Steven Moffat and Mark Gatiss have already lined up their next tantalising project with the news that the pair will return to the literary shelves of their respective childhoods with a mini-series adaptation of Bram Stoker’s seminal horror classic, Dracula.
The 1897 Gothic horror novel, told in the epistolary format, tells the story of one man’s struggle to move country. Okay, he also happens to be an ungodly count with a penchant for draining virgins of their life force but still, it’s not like he can call upon the help of A Place in the Sun.
According to The Telegraph, adapting the notorious count, the pair will use the same model employed to bring Sherlock to our screens, the ‘quality over quantity’ method (Dracula: Series 2 coming 2025!) although there’s no news on whether Alucard will be brought into the modern world (“I don’t drink…Starbucks”).
Other things not confirmed yet include who will play the Dracula or whether Gatiss will choose to appear in the show much like he did in Sherlock where he played Sherlock’s brother, Mycroft.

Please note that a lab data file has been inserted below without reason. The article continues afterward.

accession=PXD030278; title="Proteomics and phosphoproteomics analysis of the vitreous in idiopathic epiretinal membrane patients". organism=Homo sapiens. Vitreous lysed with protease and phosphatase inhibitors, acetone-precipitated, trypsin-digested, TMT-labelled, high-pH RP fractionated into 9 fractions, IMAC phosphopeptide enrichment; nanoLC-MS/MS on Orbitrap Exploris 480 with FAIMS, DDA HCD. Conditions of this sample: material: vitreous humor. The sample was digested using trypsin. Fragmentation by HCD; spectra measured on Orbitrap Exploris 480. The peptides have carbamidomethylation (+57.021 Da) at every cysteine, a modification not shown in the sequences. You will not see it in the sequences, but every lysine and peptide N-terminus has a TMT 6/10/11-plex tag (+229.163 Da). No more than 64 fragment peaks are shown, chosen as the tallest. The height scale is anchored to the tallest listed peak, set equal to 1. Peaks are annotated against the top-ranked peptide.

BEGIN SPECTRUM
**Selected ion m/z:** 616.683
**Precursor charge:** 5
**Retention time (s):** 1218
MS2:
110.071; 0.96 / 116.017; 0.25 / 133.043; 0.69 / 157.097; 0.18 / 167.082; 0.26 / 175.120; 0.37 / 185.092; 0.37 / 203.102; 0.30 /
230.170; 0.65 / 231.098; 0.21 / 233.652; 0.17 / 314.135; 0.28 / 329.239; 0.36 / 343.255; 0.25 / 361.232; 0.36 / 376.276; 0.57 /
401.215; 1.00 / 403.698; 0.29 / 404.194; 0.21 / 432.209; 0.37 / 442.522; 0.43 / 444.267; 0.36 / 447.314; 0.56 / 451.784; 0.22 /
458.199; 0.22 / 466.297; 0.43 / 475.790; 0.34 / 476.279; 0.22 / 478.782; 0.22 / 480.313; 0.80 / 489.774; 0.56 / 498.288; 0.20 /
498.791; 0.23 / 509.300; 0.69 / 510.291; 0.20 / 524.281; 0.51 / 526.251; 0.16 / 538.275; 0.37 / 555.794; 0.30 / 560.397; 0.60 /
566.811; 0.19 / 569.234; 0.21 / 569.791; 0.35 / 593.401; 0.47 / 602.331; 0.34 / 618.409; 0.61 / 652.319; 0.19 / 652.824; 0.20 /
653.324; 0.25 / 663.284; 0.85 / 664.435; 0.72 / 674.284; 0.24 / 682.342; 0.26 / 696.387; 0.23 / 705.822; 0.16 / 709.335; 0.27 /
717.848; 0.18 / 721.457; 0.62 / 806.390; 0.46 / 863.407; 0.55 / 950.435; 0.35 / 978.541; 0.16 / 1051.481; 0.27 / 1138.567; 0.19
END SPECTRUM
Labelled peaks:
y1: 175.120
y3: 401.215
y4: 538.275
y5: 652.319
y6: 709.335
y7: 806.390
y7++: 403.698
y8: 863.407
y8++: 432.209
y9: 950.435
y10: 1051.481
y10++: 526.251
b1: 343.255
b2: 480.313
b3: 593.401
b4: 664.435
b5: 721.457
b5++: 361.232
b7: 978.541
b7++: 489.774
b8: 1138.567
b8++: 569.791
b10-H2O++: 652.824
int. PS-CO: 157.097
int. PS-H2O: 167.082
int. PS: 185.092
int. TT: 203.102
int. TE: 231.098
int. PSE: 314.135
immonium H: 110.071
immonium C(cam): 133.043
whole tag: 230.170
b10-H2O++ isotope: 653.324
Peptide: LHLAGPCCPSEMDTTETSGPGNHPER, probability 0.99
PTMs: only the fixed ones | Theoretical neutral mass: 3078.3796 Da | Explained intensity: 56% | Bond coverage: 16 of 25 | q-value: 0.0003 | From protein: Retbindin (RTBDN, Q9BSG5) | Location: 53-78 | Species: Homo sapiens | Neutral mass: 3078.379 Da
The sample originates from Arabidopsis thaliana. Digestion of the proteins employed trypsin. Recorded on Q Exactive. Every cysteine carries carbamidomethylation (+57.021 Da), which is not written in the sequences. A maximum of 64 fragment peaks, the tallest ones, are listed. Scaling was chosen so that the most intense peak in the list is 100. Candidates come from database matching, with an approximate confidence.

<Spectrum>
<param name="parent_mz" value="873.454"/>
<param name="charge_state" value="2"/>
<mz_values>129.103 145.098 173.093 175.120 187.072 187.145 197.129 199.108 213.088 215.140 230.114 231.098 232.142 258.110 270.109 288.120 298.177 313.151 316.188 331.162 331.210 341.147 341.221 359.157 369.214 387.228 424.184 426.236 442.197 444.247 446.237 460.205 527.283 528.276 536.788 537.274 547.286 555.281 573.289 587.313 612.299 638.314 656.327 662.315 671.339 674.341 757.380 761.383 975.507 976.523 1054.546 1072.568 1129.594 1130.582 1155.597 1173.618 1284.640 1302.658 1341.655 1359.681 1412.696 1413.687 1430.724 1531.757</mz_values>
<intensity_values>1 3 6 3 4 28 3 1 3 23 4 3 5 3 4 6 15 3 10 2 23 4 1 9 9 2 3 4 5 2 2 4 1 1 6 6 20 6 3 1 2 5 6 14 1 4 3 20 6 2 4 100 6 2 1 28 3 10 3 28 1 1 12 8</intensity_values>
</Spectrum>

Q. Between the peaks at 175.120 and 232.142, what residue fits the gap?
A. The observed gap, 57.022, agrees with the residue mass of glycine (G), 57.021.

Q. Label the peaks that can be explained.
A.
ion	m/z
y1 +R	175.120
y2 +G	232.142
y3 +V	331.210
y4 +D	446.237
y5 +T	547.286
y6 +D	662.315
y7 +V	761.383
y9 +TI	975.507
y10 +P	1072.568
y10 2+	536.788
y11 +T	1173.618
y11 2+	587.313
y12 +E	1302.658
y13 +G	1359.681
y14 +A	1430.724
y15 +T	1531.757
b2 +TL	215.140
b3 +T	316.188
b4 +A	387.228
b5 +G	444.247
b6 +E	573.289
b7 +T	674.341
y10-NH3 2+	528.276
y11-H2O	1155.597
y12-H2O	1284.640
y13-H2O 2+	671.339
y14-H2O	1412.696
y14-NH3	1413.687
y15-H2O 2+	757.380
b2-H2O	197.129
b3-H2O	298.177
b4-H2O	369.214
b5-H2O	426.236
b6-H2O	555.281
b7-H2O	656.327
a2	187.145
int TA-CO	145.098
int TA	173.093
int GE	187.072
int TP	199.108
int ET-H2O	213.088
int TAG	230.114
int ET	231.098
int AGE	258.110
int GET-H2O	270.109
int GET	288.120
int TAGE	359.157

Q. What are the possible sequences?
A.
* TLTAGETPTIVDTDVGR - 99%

The BBC have quite staked a claim for the drama yet (talks are ongoing) but it seems a good fit for the soon-to-be Doctor Who-less Moffat, who previously adapted that other cornerstone of horror The Strange Case of Dr. Jekyll and Mr. Hyde with 2007’s Jekyll, (who also loves a good Victorian drama) and Gatiss, who has professed a love for the 1958 Hammer Horror classic Dracula, which featured an iconic performance by Christopher Lee and the titular blood aficionado, and his turn as Count Dracula in Big Finish’s 2016 adaptation of the novel.
As for what this might mean for Sherlock well, there’s no more news since, earlier in the year, Gatiss, Moffat and Cumberbatch said they were all theoretically keen to return for a fifth series if the scheduling gods would deem it so. Quite when that will be remains to be seen…
Of course, there’s still the small matter of the series 10 finale of Doctor Who which kicks off with a multi-Cyberman mash up in World Enough and Time which airs this Saturday on BBC One at 18:45.